Biocompatible Artificial Blood Vessels Guide Regrowth

Researchers have demonstrated a new method of implanting artificial blood vessel structures to guide regrowth of tissue, leading to regeneration of a functional biological blood vessel:

Blocked blood vessels can quickly become dangerous. It is often necessary to replace a blood vessel - either by another vessel taken from the body or even by artificial vascular prostheses. Researchers have developed artificial blood vessels made from a special elastomer material, which has excellent mechanical properties. Over time, these artificial blood vessels are replaced by endogenous material. At the end of this restorative process, a natural, fully functional vessel is once again in place. The most important thing is to find a suitable material. The artificial materials that have been used so far are not ideally compatible with body tissue. The blood vessel can easily become blocked, especially if it is only small in diameter. Researchers have therefore developed new polymers. "These are so-called thermoplastic polyurethanes. By selecting very specific molecular building blocks we have succeeded in synthesizing a polymer with the desired properties."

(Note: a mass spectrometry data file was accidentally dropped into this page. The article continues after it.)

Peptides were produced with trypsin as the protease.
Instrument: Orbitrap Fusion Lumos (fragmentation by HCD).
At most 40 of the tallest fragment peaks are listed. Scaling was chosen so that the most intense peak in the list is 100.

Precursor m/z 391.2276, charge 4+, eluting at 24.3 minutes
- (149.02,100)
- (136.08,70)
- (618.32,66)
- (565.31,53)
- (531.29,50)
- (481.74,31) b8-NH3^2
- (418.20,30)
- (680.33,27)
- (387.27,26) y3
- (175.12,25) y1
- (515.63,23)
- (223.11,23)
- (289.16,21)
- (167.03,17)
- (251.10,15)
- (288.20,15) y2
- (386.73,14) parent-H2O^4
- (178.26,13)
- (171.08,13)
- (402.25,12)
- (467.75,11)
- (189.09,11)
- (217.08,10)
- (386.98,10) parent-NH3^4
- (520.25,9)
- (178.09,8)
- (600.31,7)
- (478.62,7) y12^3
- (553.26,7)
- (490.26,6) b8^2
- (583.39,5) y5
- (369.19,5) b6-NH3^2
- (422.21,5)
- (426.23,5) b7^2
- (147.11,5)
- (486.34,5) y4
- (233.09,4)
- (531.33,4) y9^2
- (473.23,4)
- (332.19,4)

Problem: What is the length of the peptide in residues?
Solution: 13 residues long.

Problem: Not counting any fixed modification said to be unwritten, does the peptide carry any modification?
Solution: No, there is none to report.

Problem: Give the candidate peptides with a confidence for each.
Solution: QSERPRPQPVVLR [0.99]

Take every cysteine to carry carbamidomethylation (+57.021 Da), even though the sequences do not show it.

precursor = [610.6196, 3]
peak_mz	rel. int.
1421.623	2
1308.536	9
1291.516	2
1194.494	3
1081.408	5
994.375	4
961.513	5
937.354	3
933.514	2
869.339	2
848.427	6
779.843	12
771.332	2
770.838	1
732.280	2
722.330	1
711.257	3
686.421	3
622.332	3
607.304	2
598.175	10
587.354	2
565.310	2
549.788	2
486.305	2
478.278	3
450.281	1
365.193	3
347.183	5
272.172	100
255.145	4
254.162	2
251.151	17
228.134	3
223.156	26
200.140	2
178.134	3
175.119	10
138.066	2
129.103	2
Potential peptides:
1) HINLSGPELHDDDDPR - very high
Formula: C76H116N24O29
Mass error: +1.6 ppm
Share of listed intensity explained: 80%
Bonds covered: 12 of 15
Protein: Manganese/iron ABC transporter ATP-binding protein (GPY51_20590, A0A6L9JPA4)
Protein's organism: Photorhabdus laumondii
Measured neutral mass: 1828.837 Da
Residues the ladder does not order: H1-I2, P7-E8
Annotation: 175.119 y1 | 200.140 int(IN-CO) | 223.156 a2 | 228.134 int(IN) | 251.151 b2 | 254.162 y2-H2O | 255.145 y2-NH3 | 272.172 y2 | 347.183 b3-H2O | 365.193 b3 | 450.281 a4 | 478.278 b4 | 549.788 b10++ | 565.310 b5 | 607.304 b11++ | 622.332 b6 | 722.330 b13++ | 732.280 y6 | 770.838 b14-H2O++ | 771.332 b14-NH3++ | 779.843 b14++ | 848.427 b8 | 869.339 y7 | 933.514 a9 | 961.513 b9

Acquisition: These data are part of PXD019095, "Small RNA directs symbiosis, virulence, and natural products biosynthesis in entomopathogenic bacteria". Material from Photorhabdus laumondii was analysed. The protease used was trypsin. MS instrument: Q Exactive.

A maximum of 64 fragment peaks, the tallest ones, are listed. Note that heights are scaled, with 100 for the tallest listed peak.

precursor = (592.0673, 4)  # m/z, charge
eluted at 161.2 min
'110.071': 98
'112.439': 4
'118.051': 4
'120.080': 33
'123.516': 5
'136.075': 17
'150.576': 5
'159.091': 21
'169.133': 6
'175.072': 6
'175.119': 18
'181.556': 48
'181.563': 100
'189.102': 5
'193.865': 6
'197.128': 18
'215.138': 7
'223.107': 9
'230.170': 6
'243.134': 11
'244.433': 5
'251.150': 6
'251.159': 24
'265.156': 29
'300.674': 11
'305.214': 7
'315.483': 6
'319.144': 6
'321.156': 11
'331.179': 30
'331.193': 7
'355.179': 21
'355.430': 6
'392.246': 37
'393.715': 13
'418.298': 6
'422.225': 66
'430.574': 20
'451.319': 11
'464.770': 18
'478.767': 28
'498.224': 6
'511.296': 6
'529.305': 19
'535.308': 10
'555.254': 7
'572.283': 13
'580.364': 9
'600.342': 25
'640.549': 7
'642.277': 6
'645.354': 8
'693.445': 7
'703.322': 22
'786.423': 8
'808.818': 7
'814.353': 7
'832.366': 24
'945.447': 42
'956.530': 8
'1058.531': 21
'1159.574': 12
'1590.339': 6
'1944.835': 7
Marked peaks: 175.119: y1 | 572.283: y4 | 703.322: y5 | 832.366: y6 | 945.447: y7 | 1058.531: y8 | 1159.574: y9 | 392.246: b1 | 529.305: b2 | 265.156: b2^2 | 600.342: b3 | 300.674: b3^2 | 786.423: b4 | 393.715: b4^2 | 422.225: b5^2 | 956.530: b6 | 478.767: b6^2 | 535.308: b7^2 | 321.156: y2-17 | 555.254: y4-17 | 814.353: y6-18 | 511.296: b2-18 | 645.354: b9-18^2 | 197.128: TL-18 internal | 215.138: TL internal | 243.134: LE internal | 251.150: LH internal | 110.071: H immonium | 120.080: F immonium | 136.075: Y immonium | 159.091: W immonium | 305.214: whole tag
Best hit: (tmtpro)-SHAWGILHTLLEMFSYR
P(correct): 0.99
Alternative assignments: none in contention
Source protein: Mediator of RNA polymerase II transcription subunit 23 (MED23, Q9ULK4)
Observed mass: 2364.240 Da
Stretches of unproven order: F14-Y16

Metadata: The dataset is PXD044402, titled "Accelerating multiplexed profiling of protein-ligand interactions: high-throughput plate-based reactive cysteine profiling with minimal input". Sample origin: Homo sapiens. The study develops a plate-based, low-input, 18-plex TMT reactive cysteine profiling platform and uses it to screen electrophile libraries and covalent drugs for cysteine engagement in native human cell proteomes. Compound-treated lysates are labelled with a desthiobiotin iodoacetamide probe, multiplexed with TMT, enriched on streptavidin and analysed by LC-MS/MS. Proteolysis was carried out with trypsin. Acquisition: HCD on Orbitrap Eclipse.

To produce the vascular prostheses, polymer solutions were spun in an electrical field to form very fine threads and wound onto a spool. The wall of these artificial blood vessels is very similar to that of natural ones. The polymer fabric is slightly porous and so, initially, allows a small amount of blood to permeate through and this enriches the wall with growth factors. This encourages the migration of endogenous cells. The new method has already proved very successful in experiments with rats. "The rats' blood vessels were examined six months after insertion of the vascular prostheses. We did not find any aneurysms, thromboses or inflammation. Endogenous cells had colonized the vascular prostheses and turned the artificial constructs into natural body tissue." In fact, natural body tissue re-grew much faster than expected so that the degradation period of the plastic tubes can be made even shorter.

Link: http://www.meduniwien.ac.at/homepage/1/news-and-topstories/?tx_ttnews%5Btt_news%5D=5625

Comments

Can the same process be used for arteries. Either to be used in lieu of stents or to replace stents. There are many weaknesses of stents. A common weakness is the blocking of a stent
By aggressive tissue growth. ?

Posted by: Frank mattison at May 4th, 2015 8:41 AM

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